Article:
In celebration of the house rabbit

Rabbits are terrible at masking their joy. Really, truly awful. The eyes, the ears, the body language — all are dead giveaways, but the real giveaway is
in the hop. When a rabbit is happy, like so pulsing with lagomorphian ecstasy that it truly can't contain itself, such emotions manifest themselves in
mid-air. First a sprint and the a jump with a twist, head going in one direction and hind legs in the other — it's a spasm of pure, unbridled joy that
rabbit owners have, predictably labeled with the overly precious name of "binky," and in a world of veiled emotion and doublespeak, it may well be the
greatest thing about having a bunny. Top five, at least.

I pitched Boing Boing on a piece extolling the virtues of rabbit ownership a while ago, pulling together some testimonials from folks who, like myself,
have eschewed the predictable worlds of dog and cats for a long-eared friend. I went back and forth a little bit, with regards to the timing of such a
piece. Would it be a bit too on-the-nose to have it go up right around Easter, when their kind are all over the drugstores and advertising break, hawking
cream-filled eggs with a litany of chicken sounds.

Fact of the matter is, however, that there's really no better time of year for such a thing. See, in spite of the springtime celebration of bunny-kind,
there's a bit of tragedy surrounding the holiday, with shelters overflowing with unwanted rabbits purchased by parents on a whim, alongside baskets full of
plastic grass and hollowed chocolates. I was told precisely this when I adopted Sylvia [above] from a kill shelter in Harlem. That was six years ago, which
would put her around eight or nine, if the estimates of the people who found her abandoned in Marcus Garvey Park are to be believed.

That would make her old, certainly, but not elder. Properly cared for, these guys and ladies can live as long as many dogs. Syl sleeps in my kitchen (also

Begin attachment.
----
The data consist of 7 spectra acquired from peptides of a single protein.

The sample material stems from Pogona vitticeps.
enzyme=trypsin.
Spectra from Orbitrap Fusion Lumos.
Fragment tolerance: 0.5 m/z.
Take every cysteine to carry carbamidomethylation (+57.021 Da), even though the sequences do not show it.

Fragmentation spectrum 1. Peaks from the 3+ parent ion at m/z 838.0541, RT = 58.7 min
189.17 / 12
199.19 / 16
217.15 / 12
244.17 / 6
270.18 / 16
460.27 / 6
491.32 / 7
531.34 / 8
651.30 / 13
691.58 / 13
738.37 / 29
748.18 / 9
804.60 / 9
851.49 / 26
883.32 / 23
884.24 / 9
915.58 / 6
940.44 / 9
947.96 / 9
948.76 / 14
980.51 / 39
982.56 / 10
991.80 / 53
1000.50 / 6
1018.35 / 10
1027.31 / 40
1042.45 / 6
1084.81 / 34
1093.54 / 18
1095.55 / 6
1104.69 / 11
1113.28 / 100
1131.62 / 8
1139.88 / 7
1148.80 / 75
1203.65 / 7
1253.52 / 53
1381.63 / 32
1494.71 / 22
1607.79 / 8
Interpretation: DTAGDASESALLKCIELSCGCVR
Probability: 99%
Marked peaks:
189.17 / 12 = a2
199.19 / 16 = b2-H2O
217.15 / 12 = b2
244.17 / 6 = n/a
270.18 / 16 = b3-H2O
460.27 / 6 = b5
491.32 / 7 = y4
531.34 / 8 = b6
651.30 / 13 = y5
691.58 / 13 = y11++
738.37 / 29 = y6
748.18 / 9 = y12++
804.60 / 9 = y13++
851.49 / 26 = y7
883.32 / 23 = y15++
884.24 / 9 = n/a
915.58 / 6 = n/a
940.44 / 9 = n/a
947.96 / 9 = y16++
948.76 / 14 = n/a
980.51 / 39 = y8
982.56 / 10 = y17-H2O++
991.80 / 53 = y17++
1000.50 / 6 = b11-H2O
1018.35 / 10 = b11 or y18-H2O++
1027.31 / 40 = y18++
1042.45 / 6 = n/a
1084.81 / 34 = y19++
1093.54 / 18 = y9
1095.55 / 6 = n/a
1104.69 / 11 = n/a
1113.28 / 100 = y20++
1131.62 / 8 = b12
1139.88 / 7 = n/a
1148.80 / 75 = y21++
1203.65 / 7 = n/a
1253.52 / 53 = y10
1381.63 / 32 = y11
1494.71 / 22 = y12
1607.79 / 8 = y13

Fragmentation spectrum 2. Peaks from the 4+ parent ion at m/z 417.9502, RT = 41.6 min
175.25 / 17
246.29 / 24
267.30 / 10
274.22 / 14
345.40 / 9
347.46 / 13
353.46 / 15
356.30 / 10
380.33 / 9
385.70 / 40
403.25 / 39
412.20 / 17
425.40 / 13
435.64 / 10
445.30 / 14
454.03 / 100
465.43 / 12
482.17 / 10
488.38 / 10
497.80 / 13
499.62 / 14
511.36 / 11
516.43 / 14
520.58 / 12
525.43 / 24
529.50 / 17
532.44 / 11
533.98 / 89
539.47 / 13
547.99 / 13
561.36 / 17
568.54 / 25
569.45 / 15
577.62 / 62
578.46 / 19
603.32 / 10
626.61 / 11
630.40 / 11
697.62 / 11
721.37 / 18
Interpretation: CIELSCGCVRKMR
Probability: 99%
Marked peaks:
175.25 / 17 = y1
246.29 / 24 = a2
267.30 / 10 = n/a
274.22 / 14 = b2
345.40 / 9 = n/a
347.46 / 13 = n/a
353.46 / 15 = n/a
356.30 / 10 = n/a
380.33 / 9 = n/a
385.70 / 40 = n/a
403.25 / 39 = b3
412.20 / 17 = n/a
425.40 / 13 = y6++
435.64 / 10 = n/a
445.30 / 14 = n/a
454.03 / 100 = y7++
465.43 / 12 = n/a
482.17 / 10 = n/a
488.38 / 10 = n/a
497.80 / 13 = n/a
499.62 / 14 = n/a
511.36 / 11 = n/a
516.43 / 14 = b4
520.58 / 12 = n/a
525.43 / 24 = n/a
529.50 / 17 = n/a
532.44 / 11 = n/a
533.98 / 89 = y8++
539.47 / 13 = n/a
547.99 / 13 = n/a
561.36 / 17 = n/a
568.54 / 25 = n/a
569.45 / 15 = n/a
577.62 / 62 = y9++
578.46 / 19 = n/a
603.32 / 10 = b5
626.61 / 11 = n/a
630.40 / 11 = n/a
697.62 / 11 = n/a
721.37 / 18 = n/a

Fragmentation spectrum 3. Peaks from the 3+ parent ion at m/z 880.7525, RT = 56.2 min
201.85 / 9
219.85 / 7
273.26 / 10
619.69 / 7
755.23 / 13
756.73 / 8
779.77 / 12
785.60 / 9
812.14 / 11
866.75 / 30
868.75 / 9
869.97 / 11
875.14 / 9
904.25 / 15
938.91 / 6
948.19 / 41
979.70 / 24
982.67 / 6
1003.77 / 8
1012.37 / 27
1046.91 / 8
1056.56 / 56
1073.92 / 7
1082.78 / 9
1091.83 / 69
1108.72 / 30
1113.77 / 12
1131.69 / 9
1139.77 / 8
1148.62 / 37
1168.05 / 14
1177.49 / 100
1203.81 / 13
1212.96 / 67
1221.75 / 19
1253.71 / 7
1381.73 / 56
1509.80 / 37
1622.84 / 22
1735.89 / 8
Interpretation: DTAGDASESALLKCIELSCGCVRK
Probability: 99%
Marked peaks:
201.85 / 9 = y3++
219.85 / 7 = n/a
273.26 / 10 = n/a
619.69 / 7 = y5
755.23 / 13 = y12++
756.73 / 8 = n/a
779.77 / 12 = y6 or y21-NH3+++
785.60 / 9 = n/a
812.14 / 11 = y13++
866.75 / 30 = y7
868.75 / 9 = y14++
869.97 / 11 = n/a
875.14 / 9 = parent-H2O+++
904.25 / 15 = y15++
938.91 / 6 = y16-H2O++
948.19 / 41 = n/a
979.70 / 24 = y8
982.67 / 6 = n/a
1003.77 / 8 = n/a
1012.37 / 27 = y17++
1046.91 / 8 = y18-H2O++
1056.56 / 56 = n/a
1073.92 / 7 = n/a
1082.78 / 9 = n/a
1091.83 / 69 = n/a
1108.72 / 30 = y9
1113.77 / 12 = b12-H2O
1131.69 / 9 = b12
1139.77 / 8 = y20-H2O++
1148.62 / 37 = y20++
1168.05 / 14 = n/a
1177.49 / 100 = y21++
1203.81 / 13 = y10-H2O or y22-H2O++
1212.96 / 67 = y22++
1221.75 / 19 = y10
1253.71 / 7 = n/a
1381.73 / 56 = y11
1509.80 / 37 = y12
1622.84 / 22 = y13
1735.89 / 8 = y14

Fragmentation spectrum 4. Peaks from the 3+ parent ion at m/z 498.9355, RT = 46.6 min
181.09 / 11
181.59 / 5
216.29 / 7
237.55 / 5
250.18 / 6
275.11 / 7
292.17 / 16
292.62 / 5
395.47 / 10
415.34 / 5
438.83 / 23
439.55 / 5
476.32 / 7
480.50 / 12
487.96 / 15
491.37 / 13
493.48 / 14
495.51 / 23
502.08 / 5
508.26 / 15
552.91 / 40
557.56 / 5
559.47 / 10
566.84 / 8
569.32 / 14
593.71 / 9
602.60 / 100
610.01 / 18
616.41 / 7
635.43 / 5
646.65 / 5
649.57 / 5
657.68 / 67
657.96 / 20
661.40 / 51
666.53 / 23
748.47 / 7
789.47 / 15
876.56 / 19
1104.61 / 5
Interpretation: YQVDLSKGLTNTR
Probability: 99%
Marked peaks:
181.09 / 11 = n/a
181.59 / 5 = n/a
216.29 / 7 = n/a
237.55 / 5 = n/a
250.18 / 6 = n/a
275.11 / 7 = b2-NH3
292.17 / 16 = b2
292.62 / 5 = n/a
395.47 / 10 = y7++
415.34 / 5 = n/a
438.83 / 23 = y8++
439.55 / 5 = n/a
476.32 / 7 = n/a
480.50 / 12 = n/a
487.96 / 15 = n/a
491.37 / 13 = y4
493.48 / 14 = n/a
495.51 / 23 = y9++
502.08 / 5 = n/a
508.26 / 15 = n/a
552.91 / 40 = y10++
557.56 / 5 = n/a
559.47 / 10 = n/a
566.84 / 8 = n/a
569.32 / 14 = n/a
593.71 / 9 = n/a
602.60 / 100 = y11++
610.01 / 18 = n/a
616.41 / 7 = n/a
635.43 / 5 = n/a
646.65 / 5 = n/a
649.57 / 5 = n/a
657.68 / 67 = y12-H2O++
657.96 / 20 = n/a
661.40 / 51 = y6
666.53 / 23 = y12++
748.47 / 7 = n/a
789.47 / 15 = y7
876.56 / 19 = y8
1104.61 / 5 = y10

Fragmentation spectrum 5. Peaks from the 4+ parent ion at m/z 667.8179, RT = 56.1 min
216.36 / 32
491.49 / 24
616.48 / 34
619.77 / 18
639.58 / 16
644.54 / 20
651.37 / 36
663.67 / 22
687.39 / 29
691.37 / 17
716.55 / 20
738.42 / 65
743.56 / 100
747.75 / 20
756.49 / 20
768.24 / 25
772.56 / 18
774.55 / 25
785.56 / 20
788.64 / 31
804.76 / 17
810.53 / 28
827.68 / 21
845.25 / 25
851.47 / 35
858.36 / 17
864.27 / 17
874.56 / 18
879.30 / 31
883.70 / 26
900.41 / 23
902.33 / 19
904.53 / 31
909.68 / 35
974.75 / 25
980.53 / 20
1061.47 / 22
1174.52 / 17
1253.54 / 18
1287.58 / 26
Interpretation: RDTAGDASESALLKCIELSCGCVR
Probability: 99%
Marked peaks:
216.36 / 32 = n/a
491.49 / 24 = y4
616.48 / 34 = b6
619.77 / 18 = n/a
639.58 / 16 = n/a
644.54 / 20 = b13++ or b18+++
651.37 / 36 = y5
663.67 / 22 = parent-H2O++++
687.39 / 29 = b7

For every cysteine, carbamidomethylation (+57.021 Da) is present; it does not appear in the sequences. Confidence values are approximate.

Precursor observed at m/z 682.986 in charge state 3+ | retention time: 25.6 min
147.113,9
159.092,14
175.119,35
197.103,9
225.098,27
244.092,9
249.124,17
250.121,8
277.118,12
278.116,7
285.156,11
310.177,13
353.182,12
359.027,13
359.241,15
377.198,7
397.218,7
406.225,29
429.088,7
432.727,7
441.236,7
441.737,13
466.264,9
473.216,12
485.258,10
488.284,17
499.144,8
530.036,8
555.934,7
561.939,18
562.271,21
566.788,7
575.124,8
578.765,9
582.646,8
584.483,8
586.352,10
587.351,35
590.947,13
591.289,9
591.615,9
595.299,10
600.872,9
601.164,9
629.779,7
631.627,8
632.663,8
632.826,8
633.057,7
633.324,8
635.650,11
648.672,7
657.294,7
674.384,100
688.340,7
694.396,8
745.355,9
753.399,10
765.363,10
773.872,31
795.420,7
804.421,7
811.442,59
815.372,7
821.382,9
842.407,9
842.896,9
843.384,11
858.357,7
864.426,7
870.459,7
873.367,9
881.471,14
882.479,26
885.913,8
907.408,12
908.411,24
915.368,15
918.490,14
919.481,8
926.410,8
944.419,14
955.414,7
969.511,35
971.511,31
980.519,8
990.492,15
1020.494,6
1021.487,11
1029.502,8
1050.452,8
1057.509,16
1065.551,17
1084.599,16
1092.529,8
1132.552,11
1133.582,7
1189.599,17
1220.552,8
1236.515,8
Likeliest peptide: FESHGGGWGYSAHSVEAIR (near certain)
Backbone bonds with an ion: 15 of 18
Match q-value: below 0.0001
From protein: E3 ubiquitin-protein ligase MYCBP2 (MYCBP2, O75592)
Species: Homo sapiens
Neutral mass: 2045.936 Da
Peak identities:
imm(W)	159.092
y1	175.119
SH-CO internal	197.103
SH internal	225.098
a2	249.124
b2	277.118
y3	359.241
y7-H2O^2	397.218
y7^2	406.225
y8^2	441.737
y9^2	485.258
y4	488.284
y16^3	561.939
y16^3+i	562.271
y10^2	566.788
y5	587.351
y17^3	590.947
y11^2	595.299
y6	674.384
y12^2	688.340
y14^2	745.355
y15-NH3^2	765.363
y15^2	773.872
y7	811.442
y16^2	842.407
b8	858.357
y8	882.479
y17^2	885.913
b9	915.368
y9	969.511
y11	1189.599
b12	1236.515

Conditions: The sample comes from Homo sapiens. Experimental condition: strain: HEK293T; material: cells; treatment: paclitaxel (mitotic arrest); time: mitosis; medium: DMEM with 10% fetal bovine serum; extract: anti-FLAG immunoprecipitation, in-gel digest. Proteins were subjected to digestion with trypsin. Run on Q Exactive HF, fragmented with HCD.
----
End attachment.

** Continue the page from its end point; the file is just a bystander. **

my office — this is New York City, mind) in a puppy pen, a short octagonal fence designed to keep new dogs from chewing all your worldly belongings. She's
litter-trained and subsists largely on fresh vegetables and hay that I have shipped to my house in five-pound boxes from a guy who calls himself "Farmer
Dave." She's the quietest roommate I've ever had in this godforsaken city, save for those times when she playfully tosses her toys around. And when it gets
warm enough outside, she gets free range of my tiny Queens backyard (with adult supervision, mind), where she just binkies up the joint. It's a pretty good

I could go on like this, naturally. Instead, I've opted to turn the floor over to some fellow fans, who, if all goes according to plan, will help convince
you think twice about walking past the small animals room at your local shelter. At the very least, it's a good excuse to look at a bunch of pictures of
rabbits on the internet. Enjoy.

Garth Ennis

Rabbit: Hazel, 11 years

The rabbit is a top quality animal and makes an excellent pet. The best piece of advice I can give to anyone thinking about adopting is to research the
subject thoroughly beforehand, and make sure they know what they're getting into. Most preconceived notions of rabbits are inaccurate: they should not in
fact be kept in hutches outdoors, and large quantities of carrots are actually bad for them. They're quite nervous creatures, so children need to be taught
to treat them gently and with respect.

As for Hazel, she has lived to the ripe old age of eleven (about 110 in human years) because we keep her indoors in a large enough space for her to run
around, feed her mostly on greens and hay with just a few carrots, and take her for annual check-ups at the vet. Another piece of advice- try to find a vet
with an actual rabbit specialist, like Symphony Vet on 96th St. She remains in excellent health and is just as lively as she ever was.

She and her brother Fiver- who checked out a couple of years ago- were of course named after the rabbits in Watership Down. Great book, even better movie-